Friday, June 14, 2013

My learning curve

New machine, new learning curve.
   It was time to change the needle in the quilting machine---she needs a name, but I haven't found it yet.  Easy, I thought, just pop in the needle.  And immediately I began to get a lot of skipped stitches.  This I was sure was operator error.  I checked my threading and noted that the front--facing me-- of the needle was correct with the groove.  Note---on the quilter, the  needles do not have a flat side.  They are completely round at the top.  The long groove in the shaft faces the operator and the scarf indent faces away.
   I re-read the book and saw a mention about the "eye being at 6:00".  I found a video that showed a slick trick--at least to me--on how to set the needle eye correctly.     By inserting a flower head pin into the eye, I quickly saw that the eye was not quite at 6:00.




   By simply loosening the screw, I could twist the needle to exactly 6:00.  Ta-da......no more skipped stitches.  Such a little tiny adjustment made a huge difference.
   So back to stitching--a little outlining and loops, a few leaf shapes thrown in.   I was getting a little tired and felt like the quilt and I were in a tug of war.  Nothing was moving like I wanted.  Sir Old Man to the rescue with his special car wax that he uses in the shop on the table saw table.   Improvement!!  He has promised another one or two coats to make it slick.


    I got brave enough to try a few feathers afterward.   And then I added some stacked teardrops and before I knew it, half of this quilt is quilted.  
    I am counting myself fortunate that I have had absolutely---knock on wood---no problem with tension.  The bobbin winder works great and I am winding on a medium speed to ensure evenness.  

   One thing I do for large quilts before they are quilted is to stabilize them into sections like Leah Day recommends.  She suggests to machine baste with wash away thread after pinning.  
(Note:  Once the quilt is completely quilted, the basting  thread will dissolve when washed or spritzed with water.)   Then you can begin to stitch any where in the section without the worry of any shifting.    For this quilt with 2 columns  of  applique, I did two basting rows vertically and one across the quilt to create 6 sections to work in.  

  Lastly.....there is the bobbin.  After changing bobbins about 6 times now, I finally have the hang of it I think.  It is the one back-breaking, knee-killing, on the floor to see contortion that is required.  While I can remove and insert the bobbin by feel, I have to be able to see where to clean and to oil.  That means being low...like down on the floor low.  Note to self----pick up a small stool to use in the sewing room for this task.    Believe me, if a real woman/real quilter had designed this, she would have included an auto-clean/auto-change cycle!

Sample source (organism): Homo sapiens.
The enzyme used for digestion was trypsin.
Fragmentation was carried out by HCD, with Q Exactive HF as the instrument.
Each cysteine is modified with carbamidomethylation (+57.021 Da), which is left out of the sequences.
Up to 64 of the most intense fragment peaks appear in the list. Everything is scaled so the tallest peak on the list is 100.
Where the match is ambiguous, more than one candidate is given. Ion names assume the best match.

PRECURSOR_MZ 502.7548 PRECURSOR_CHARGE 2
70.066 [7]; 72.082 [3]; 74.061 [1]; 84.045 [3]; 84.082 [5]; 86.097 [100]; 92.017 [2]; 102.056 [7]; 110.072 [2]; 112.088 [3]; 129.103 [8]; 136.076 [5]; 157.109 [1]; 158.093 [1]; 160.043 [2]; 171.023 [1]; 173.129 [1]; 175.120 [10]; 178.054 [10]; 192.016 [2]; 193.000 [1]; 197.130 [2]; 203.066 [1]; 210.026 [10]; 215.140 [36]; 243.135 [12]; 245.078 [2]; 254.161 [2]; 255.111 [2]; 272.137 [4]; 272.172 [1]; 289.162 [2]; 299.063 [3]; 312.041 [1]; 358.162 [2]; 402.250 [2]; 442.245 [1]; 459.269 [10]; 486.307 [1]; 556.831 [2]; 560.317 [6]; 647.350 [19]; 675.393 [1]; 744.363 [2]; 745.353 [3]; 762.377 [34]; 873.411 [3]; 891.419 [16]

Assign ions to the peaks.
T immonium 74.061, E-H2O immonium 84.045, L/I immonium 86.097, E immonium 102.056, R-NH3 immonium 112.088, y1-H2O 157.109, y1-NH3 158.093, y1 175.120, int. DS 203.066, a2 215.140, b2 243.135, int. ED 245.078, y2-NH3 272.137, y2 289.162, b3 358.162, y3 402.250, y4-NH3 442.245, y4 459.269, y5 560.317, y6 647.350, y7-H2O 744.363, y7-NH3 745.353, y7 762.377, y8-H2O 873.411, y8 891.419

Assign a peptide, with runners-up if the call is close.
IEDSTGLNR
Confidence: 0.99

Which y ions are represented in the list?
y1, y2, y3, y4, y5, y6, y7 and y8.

Insight:  Watch the videos to learn the proper way to do things.... like change a needle!
Happy stitching.

11 comments:

  1. Looks like you've made a new friend. Thanks for pointing out what can go wrong with the machine. Funny how it was just a small thing with the needle.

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  2. You are doing beautifully, Debbie! Are you using quilting gloves? When I have those on I don't feel the drag and pull.
    I agree on the bobbin changing thing. You have to get down to clean and oil--and you've got to have a good light handy that can go down there with you!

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  3. Love your description of cleaning and changing the bobbin. It's not easy to recover from that little chore!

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  4. Wow! Looking good! What fun!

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  5. Don't you just love learning curves??!! They really aren't bad once you scale them and it sounds like you are well on your way. I like that flat head pin in the needle trick. Your quilting looks great! ~Jeanne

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  6. That needle thing would have driven me crazy, thank goodness for videos. I'm a little surprised that Sir Old Man hasn't started building you a hydraulic lift to raise the machine to eye level when you need to change bobbins, LOL.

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  7. Dana...I was thinking the very same thing about a lifter from Sir Old Man! LOL...Debbie, you are just growing by leaps & bounds on your knowledge of your new machine. Sounds like you are having a good time learning all about it. I'm going to have to get some wash away thread...that sounds like you would not have to use so many pins.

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  8. I'm afraid to go to my LQS because the Tiara keeps calling my name. Except for some minor bumps in the road, you seem to have gotten into the swing of the new machine very quickly.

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  9. That is amazing that the needle position changed everything. What a lovely quilt you are working too!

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  10. Oh, wow - I've never seen a needle that was all round on the top. Great problem-solver with the pin. Your feathers look great. :)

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  11. Sounds like you're on a pretty steep learning curve at the moment! I need to use my quilting frame to learn how to use it!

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